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Postby xt600 » Fri Nov 21, 2008 6:44 pm

Jude, there's not much point trying to do the calculations because for them to be accurate the battery would have to be in tip top condition at a given temperature,, the load on the pump would have to be determined accurately...most pumps have 3 different settings...and if you have diverter valves in the system too these will also drain some power.
The only way is to switch power off and time it.... Simple as that!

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Postby croxleydog » Fri Nov 21, 2008 6:52 pm

Hi Jude,
sorry about the beatles thing. We do get to be a bit sad with our humour after quite a few years here. If you have a seperate car type bettery you should get plenty of time with it. My computer UPS gives me at least 1/2 hour back-up covering screen, printer,external drives and of course the computer and has a tiny internal battery. It is a KEBO UPS-500M, so your car type battery should be good for a lot longer. I take it you live here and do a regular run of the pump, which will keep it well charged, and is also a good idea to keep the pipeworks clear. I give a run up every month for about an hour. After 3 years, no problems.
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Postby seathrift » Fri Nov 21, 2008 7:12 pm

The only thing that matters is that the voltage of the battery should not be allowed to go below 50% of fully charged. Temperature will affect the battery's capacity quite markedly and for best results the battery temp should be 25 degrees centigrade. To the best of my recollection which is getting very poor these days the 50% voltage of a 12v battery is 12.5v. It can also be checked, if you have a refillable battery using a hygrometer, but a voltmeter is a lot quicker and simpler. You should be able to get the battery voltage curve off the internet for your make of battery.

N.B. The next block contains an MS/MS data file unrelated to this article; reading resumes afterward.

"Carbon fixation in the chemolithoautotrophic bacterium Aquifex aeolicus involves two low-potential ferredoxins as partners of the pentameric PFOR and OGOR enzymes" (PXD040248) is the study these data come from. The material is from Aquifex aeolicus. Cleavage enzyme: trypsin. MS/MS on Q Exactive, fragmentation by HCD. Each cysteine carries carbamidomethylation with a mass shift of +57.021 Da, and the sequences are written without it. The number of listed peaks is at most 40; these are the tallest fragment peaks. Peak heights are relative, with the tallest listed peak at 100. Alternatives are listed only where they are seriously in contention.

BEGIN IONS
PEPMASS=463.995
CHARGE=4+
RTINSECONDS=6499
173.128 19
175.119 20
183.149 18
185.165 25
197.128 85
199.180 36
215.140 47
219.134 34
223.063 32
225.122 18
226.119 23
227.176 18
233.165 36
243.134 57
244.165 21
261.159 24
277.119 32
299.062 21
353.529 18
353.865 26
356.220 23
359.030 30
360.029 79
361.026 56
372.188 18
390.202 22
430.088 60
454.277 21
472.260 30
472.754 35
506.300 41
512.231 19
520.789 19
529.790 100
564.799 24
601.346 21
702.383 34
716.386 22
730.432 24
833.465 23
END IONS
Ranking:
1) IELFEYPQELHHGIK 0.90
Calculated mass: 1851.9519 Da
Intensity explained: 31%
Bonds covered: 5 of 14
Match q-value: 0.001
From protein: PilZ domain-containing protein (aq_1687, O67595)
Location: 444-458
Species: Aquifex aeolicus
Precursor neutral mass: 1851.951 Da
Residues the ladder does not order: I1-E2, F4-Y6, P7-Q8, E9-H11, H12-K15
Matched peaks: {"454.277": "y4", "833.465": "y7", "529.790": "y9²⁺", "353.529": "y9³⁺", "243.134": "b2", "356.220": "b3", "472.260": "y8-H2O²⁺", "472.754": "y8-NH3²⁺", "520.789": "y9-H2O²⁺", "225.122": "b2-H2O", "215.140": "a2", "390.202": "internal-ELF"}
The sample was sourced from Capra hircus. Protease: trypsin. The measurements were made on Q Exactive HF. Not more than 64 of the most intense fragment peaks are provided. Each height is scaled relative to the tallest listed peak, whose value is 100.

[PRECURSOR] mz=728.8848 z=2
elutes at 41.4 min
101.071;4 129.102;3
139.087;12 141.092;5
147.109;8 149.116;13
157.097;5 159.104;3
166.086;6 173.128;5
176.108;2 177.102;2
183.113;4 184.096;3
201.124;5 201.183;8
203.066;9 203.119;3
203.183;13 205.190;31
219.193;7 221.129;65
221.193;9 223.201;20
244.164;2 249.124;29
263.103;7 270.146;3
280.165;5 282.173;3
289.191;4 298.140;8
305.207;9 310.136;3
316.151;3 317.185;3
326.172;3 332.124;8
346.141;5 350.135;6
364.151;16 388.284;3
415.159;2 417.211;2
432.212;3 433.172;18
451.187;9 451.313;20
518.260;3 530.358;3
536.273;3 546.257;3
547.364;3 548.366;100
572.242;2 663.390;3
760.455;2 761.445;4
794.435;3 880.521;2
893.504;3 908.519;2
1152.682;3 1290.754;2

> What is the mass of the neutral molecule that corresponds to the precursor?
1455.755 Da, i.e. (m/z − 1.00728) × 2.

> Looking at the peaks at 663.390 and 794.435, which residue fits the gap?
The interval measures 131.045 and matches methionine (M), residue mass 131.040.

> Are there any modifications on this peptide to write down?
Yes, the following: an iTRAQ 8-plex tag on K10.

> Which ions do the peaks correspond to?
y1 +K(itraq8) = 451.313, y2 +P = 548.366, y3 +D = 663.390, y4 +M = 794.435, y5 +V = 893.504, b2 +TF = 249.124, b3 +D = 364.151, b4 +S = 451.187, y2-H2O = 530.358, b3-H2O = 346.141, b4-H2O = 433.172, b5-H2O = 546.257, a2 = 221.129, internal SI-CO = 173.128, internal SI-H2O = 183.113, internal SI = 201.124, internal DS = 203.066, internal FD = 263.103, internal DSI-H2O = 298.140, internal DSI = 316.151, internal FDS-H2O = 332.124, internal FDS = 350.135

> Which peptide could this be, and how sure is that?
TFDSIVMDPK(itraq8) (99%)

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Postby neilmay » Fri Nov 21, 2008 9:26 pm

We have central heating system run by wood with a battery back up.
The back up last for about 2 hours.
Time to let your fire die down.
Ours is 2 years old and working fine.
To check your battery , run your system on battery backup for an hour and a half, recharge for 12 hours and then run again for an hour and a half.
This will test to see if your battery is OK or needs replacing.
Used to be in electronic test before retiring here.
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Postby hopkin » Fri Nov 21, 2008 9:37 pm

The pump should have the power consumption marked on it either in watts or amps (1amp = 220watts @ 220volts) If you read or calculate the wattage of the pump divide it by twelve it will give you the amps required at 12volts(battery voltage) as batteries are normally marketed in amphoures it is easy, perhaps using a calculator, to work out the time available. The purists will point out that there will be power loss through heat and resistance but it is a good rule of thumb. Having said that xt600 has posted the best practical solution.